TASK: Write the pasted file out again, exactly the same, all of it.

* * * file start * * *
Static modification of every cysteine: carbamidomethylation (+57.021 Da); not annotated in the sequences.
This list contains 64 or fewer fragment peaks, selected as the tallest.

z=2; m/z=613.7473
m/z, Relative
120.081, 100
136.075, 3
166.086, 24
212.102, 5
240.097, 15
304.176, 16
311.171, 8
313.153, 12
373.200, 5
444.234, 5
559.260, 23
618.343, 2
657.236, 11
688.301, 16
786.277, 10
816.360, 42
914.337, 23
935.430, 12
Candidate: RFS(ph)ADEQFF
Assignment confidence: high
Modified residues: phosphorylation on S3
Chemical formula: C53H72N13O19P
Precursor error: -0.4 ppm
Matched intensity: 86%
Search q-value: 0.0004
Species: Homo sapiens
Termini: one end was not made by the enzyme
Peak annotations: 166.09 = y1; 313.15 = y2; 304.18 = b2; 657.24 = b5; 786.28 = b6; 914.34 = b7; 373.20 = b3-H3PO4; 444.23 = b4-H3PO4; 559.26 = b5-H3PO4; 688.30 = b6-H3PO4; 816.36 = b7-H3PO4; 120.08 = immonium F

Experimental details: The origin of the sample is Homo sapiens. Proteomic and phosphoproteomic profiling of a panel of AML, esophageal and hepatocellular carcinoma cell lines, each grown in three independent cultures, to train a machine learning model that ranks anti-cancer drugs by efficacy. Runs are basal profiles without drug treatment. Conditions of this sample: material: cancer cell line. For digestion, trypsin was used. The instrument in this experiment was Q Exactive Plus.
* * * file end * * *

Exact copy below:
Static modification of every cysteine: carbamidomethylation (+57.021 Da); not annotated in the sequences.
This list contains 64 or fewer fragment peaks, selected as the tallest.

z=2; m/z=613.7473
m/z, Relative
120.081, 100
136.075, 3
166.086, 24
212.102, 5
240.097, 15
304.176, 16
311.171, 8
313.153, 12
373.200, 5
444.234, 5
559.260, 23
618.343, 2
657.236, 11
688.301, 16
786.277, 10
816.360, 42
914.337, 23
935.430, 12
Candidate: RFS(ph)ADEQFF
Assignment confidence: high
Modified residues: phosphorylation on S3
Chemical formula: C53H72N13O19P
Precursor error: -0.4 ppm
Matched intensity: 86%
Search q-value: 0.0004
Species: Homo sapiens
Termini: one end was not made by the enzyme
Peak annotations: 166.09 = y1; 313.15 = y2; 304.18 = b2; 657.24 = b5; 786.28 = b6; 914.34 = b7; 373.20 = b3-H3PO4; 444.23 = b4-H3PO4; 559.26 = b5-H3PO4; 688.30 = b6-H3PO4; 816.36 = b7-H3PO4; 120.08 = immonium F

Experimental details: The origin of the sample is Homo sapiens. Proteomic and phosphoproteomic profiling of a panel of AML, esophageal and hepatocellular carcinoma cell lines, each grown in three independent cultures, to train a machine learning model that ranks anti-cancer drugs by efficacy. Runs are basal profiles without drug treatment. Conditions of this sample: material: cancer cell line. For digestion, trypsin was used. The instrument in this experiment was Q Exactive Plus.